(Description nicked from B&N.com.)
“The Forge School is the most prestigious arts school in the country. The secret to its success: every moment of the students’ lives is televised as part of the insanely popular Forge Show, and the students’ schedule includes twelve hours of induced sleep meant to enhance creativity. But when first year student Rosie Sinclair skips her sleeping pill, she discovers there is something off about Forge. In fact, she suspects that there are sinister things going on deep below the reaches of the cameras in the school. What’s worse is, she starts to notice that the ridges of her consciousness do not feel quite right. And soon, she unearths the ghastly secret that the Forge School is hiding—and what it truly means to dream there.”
I’m not entirely sure how to review this book, except to say that I was really enjoying it until the end. This book had the reality game aspect of The Hunger Games but without the certainty of carnage. In other words, you know that something is going on, and that it’s dangerous, but you don’t have the sure knowledge that people are going to die (or at least be seriously injured). For me, that kept the tension high and kept me reading.
The novel also taps into the sheer randomness of social media. Students gain ratings that are judged by how many people are tuned into their particular camera feed, and that can fluctuate wildly depending on what someone does or says at any given moment. It’s got a very Big Brother-ish feel to it. I don’t watch that show, but my mom does, and I’ve seen it a couple of times while staying at my parents’ place, so I can definitely attest to the similarity.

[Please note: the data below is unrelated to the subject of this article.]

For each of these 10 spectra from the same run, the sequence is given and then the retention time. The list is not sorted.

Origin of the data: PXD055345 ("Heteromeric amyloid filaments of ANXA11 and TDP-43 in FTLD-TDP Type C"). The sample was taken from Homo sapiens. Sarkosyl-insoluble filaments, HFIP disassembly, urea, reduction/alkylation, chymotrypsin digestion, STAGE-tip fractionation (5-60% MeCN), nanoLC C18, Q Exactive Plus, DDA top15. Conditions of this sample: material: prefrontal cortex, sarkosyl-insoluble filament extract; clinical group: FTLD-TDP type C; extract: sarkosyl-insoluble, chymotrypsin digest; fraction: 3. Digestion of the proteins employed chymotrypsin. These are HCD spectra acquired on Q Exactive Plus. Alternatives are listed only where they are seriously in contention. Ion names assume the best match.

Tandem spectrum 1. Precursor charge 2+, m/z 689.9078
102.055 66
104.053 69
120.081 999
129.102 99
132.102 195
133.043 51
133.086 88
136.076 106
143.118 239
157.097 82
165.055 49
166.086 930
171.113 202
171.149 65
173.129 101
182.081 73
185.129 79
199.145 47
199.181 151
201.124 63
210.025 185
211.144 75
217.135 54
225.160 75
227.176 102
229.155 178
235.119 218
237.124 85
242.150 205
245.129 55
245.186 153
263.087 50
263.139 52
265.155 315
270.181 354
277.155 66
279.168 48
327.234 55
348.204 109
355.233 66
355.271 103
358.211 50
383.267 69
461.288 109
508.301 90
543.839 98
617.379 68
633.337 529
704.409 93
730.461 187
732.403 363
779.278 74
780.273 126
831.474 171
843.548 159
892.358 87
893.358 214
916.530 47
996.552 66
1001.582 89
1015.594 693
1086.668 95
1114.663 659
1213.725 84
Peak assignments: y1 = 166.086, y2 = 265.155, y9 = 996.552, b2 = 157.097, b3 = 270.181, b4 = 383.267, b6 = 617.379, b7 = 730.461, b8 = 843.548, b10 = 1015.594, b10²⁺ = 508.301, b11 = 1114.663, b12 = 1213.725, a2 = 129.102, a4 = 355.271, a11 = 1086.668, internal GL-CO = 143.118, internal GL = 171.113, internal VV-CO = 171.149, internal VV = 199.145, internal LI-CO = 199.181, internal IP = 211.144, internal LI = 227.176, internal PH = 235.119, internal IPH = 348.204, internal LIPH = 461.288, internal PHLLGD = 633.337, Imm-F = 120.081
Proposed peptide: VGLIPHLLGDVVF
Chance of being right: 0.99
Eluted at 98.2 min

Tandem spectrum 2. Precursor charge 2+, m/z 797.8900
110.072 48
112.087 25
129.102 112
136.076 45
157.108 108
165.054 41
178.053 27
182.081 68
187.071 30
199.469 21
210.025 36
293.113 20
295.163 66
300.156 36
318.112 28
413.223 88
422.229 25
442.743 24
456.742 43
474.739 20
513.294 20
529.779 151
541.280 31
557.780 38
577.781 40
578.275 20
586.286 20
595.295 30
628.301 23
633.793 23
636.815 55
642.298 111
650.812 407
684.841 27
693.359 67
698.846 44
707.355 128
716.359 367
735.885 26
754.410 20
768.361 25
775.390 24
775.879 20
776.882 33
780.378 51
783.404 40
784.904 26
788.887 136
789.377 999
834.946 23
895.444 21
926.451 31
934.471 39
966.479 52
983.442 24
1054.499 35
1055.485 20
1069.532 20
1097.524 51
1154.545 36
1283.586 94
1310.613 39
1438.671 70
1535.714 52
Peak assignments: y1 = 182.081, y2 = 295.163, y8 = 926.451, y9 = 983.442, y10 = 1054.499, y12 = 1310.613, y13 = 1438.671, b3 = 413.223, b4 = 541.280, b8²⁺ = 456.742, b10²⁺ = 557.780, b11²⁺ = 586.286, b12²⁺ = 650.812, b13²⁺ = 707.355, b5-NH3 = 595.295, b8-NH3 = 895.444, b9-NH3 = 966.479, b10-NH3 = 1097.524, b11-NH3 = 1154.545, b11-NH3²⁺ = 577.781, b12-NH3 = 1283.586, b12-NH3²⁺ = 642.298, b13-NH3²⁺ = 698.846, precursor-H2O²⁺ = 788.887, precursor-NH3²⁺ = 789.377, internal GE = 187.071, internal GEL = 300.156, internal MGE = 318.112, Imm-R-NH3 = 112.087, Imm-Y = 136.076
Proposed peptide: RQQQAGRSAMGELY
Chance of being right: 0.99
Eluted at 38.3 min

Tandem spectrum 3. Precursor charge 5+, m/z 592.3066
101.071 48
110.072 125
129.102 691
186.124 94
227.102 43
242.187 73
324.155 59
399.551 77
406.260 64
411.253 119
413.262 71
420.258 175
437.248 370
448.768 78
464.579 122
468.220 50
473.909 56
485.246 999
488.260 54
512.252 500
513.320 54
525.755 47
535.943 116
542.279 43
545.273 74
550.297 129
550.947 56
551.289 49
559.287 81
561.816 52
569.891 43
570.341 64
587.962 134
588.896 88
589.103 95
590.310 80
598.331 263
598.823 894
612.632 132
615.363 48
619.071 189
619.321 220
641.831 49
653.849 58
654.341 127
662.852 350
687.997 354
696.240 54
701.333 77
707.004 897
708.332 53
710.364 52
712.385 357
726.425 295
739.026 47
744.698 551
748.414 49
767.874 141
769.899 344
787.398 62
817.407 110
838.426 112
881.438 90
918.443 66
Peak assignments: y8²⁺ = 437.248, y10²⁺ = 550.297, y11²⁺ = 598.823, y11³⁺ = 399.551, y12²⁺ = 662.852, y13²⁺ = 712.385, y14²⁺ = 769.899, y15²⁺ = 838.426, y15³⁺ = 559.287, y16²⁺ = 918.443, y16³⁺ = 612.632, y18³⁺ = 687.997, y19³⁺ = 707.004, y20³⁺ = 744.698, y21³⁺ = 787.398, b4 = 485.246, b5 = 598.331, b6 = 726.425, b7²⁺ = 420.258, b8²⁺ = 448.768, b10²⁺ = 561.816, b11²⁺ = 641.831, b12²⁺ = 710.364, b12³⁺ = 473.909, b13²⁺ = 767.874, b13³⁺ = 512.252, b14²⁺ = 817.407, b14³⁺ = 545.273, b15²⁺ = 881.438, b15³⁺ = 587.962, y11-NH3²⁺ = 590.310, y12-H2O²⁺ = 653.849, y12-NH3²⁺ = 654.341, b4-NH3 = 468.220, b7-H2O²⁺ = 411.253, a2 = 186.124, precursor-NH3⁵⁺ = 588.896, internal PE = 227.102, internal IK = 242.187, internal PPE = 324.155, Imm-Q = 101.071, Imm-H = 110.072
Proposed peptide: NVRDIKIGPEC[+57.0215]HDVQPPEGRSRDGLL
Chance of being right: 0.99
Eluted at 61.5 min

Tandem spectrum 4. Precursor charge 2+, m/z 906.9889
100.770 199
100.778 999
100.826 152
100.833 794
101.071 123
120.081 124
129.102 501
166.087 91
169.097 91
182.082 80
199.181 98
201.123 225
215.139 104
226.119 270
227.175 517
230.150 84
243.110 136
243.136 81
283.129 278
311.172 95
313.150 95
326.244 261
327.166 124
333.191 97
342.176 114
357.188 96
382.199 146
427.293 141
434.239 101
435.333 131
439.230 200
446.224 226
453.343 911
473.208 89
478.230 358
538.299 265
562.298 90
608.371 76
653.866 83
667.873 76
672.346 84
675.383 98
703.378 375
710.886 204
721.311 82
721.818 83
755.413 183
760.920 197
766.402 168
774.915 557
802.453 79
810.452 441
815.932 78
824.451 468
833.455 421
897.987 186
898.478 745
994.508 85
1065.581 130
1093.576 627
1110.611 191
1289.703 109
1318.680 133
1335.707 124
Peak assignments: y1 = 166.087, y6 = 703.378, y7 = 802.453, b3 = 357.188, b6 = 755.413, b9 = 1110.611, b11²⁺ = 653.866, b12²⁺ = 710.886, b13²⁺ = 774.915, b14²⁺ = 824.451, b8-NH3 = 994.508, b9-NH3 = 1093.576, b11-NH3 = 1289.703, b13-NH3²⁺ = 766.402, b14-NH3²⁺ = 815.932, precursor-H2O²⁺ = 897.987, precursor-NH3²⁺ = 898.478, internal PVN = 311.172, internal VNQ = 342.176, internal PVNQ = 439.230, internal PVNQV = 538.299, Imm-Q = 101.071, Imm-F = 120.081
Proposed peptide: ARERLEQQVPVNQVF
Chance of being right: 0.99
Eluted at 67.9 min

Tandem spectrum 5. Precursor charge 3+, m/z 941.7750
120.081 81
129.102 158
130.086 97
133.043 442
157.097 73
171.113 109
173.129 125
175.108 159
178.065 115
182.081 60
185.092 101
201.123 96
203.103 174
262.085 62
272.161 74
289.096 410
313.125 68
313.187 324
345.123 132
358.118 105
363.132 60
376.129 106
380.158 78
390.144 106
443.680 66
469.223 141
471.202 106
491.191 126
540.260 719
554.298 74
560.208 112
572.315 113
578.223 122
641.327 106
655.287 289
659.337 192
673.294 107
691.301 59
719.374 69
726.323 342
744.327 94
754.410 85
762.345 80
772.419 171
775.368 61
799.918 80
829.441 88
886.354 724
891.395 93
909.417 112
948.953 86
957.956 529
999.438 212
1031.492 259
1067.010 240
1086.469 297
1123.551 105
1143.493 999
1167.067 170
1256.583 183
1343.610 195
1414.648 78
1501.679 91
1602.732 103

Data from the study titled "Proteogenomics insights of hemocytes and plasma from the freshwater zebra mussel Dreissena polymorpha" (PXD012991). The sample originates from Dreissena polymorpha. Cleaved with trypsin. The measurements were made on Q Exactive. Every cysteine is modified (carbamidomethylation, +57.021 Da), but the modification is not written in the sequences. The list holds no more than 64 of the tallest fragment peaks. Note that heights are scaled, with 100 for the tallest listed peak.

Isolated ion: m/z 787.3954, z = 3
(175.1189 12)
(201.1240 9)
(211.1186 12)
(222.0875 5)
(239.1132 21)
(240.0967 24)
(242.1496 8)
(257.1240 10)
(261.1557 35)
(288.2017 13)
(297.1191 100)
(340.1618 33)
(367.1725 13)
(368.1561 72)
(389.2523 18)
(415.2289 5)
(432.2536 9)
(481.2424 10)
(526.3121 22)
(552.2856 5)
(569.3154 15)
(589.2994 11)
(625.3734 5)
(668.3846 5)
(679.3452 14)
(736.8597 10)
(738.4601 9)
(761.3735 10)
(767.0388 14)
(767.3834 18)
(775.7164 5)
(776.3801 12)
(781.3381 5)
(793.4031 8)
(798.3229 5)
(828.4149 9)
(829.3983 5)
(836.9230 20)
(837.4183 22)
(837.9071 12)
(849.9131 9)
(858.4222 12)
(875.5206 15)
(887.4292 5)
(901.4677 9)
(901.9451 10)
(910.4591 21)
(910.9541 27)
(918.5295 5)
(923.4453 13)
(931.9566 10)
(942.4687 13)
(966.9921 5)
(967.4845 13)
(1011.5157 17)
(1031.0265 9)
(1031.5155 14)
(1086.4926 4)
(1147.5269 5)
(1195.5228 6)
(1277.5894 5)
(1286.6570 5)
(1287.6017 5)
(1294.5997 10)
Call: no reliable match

I liked the characters—there weren’t many that were highlighted, but the author does a pretty good job of making them feel like well-rounded people. This is especially true for the “antagonists”, those at the school who may be harboring secrets. The headmaster in particular comes across as incredibly canny and a great actor. Rosie is a likeable protagonist, and uses her intelligence to her advantage in ways that do come across as creative outside-the-box thinking.
What I didn’t like about this novel is that the ending essentially dead-ends the story. By this I don’t mean that no more books will be written about these characters, although I’m pretty sure that’s the case. It’s more that you get the feeling that all of the novel that came previous didn’t mean anything. It’s hard to talk about this without spoiling it, but basically Rosie’s actions didn’t get closure in a way that felt meaningful to me. It left me thinking “Wait, that’s it?”
I liked about 98% of this novel, and then the ball was dropped at the end. I think I would still recommend this book to fans of The Hunger Games and its ilk, simply because the ending may not be such a turn-off to others. The Vault of Dreamers does have an interesting premise and, for the most part, works well with it.
Publisher: Roaring Brook Press
Page Count: 432
Publication Date: September 16, 2014
Acquired: Provided by the publisher as an e-ARC through NetGalley
Read an excerpt